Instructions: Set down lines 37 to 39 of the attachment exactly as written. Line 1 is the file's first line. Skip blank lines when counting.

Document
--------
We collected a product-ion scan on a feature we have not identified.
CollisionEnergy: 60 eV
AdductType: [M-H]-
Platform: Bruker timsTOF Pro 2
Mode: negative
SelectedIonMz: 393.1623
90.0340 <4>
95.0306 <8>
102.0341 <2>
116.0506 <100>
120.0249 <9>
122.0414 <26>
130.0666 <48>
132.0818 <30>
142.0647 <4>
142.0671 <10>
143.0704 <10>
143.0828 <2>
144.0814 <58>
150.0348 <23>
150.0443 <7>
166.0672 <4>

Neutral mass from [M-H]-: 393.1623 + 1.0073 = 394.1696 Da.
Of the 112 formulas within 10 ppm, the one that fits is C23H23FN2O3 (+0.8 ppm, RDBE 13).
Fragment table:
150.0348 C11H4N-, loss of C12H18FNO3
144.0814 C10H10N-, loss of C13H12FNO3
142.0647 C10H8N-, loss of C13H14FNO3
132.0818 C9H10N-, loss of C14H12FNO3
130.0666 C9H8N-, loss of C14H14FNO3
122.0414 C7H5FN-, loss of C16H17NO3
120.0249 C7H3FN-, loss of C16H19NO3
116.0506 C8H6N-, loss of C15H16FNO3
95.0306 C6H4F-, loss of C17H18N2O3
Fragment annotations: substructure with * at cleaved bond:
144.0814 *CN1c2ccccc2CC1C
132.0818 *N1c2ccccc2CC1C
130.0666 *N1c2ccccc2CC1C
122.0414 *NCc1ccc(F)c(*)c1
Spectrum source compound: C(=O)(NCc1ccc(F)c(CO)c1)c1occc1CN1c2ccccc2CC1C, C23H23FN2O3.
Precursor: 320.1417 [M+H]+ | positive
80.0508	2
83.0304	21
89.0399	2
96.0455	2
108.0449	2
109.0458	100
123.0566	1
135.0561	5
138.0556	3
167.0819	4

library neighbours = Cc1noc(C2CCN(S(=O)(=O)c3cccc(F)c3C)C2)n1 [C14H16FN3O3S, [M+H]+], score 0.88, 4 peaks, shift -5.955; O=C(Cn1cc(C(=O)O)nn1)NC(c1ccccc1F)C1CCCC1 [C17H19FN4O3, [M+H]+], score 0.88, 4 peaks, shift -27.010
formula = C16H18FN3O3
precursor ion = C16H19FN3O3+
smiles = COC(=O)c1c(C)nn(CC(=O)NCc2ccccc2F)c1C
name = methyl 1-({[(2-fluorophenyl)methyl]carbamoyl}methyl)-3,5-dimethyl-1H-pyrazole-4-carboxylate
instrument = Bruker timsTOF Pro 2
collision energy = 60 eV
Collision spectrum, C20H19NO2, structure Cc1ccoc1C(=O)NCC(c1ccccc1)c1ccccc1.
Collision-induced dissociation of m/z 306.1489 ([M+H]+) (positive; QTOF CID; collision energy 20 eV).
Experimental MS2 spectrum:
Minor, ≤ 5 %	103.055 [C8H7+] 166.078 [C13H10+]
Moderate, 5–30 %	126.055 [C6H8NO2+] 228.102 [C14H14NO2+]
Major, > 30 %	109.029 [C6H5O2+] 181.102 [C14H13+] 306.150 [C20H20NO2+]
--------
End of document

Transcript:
132.0818 *N1c2ccccc2CC1C
130.0666 *N1c2ccccc2CC1C
122.0414 *NCc1ccc(F)c(*)c1